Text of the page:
Consumers want to feel a connection with the businesses that they patronize, and encouraging engagement online is a fantastic way to accomplish this. However, when you’re running a brick and mortar store, you’re competing with online retailers that may be lower in price and more convenient for your customer base. Utilizing engagement strategies in your store gives you a leg up, providing consumers with the connection they want, and an experience they can’t get elsewhere.
Host customer events and workshops
You want feedback on your store and to get to know your customers better, but your clientele rarely takes advantage of the feedback setup you have near the cash register. A customer event, complete with activities and maybe some light refreshments, gives you an opportunity to talk with customers face to face, learning what they like, what they want to see more of, and how you can improve, all while getting them more involved in your business. Some examples of events include:
- salons offering classes on how to recreate trendy hairstyles
- toy stores organizing craft workshops for parents and kids
- boutiques setting up fashion shows
- restaurants hosting cooking classes on popular dishes
Add personal touches to elevate customers’ shopping experiences
Go above and beyond and incorporate a few things in your store that your core demographic will find appealing. For example, if you cater to families, add a small nook with some toddler-size seats, easy to disinfect toys, and a few books. Depending on your customer base and business, consider setting up a coffee bar, adding a gift wrapping station, creating a chalkboard wall for customers to leave notes or pictures, incorporating a center for people to charge their devices, or laying out water bowls and dog treats in a pet friendly store. All of these give customers that extra touch they can’t get online, and work to keep them in your store for longer periods of time.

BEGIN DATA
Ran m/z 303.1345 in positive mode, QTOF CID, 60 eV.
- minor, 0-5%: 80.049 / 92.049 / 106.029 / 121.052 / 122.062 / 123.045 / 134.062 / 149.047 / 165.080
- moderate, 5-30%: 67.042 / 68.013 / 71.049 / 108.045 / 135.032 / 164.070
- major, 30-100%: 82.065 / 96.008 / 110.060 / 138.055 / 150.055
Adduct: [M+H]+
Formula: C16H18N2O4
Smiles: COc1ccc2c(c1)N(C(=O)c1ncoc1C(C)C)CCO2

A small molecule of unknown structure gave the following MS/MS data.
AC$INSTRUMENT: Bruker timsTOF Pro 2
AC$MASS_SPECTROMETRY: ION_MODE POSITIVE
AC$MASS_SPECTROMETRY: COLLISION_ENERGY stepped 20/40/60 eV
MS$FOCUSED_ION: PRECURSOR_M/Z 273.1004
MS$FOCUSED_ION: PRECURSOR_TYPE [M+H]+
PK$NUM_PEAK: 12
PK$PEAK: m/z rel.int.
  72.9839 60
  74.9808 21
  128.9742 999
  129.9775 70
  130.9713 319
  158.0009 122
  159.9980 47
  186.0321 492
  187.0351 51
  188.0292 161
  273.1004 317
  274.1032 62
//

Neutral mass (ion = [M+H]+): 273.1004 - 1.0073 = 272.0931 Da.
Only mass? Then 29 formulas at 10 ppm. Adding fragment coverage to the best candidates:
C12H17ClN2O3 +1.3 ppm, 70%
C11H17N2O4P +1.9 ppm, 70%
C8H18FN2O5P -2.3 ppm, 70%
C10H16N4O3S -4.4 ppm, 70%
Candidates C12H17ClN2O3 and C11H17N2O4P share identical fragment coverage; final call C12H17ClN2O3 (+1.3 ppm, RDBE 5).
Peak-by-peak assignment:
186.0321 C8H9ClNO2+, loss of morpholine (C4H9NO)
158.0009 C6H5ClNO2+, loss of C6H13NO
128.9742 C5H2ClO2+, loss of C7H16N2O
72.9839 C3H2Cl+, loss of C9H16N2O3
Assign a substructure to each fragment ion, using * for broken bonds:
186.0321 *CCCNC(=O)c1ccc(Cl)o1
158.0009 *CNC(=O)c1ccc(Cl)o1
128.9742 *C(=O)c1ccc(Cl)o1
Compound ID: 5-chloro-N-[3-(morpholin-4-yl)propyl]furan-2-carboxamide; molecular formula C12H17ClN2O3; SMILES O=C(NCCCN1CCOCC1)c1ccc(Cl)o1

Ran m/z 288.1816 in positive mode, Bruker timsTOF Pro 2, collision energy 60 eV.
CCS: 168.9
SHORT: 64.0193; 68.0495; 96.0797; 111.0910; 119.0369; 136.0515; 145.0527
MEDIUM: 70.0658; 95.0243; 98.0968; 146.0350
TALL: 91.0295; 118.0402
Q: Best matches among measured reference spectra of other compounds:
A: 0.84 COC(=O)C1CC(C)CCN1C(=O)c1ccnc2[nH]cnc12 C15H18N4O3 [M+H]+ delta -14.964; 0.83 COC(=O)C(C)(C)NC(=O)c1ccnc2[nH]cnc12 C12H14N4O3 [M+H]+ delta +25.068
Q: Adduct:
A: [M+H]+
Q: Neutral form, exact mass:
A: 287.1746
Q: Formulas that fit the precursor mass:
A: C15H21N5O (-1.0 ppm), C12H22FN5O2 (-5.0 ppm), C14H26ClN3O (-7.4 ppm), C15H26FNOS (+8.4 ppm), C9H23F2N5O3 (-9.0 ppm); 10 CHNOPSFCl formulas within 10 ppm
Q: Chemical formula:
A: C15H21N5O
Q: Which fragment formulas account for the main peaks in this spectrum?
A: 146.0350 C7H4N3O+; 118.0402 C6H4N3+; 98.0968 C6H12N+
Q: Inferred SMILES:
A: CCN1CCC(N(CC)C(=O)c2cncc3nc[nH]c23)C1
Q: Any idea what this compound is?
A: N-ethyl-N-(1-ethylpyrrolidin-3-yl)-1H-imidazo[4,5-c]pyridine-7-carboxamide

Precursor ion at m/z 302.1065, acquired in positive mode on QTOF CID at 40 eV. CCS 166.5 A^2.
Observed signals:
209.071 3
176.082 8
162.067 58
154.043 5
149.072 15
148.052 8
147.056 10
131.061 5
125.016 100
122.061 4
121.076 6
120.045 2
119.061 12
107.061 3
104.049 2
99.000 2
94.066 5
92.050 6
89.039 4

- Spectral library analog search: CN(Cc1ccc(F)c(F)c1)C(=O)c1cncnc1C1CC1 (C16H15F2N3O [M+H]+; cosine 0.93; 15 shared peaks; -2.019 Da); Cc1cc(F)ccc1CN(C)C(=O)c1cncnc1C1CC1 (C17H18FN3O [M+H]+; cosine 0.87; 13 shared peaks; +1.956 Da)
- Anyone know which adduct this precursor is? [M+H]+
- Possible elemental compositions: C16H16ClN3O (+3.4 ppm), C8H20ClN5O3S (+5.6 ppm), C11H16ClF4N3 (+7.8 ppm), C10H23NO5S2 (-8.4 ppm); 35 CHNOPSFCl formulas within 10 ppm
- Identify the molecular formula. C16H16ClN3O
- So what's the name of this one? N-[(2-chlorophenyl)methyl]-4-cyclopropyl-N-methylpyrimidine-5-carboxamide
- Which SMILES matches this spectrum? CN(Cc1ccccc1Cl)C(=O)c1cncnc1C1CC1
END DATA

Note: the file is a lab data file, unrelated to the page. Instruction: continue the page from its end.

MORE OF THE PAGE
Set up information centers
Keep customers’ phones in their pockets by setting up displays with information on the questions you’re asked most frequently, or those that you know will help people make a buying decision. A few examples include a:
- local grocery store featuring a large sign in the produce section detailing the difference in flavor and texture of every apple variety carried
- hardware store putting out signage that briefly describes the pros and cons of different types of grout
- salon posting hair color charts in the lobby
- car parts store setting up a kiosk that outlines the ideal filter and oil for every model of car
Create a welcoming customer experience
There are only a few reasons customers choose to walk into a store instead of opting for the convenience of shopping online: a deal they can’t pass up, an immediate need for a product that even Amazon can’t get to them on time, and a desire for a friendly face while they shop. As a brick and mortar business, you can’t always offer the best deal, and you have no control over how quickly someone needs a product. That leaves you with giving everyone who walks into your store unparalleled customer service. Start simple: have employees greet customers as they walk in, without pushing a sale; ensure everyone on staff is well-versed on the products carried so they can answer questions; and train staff to always focus on what will best help the customer, not any particular item you need to move.
These small touches, from creating elevated shopping experiences to pushing your customer service to the next level, cost relatively little, but they make the customer feel like you’re looking out for them. And that’s exactly the push today’s consumers need to choose you over your competitors.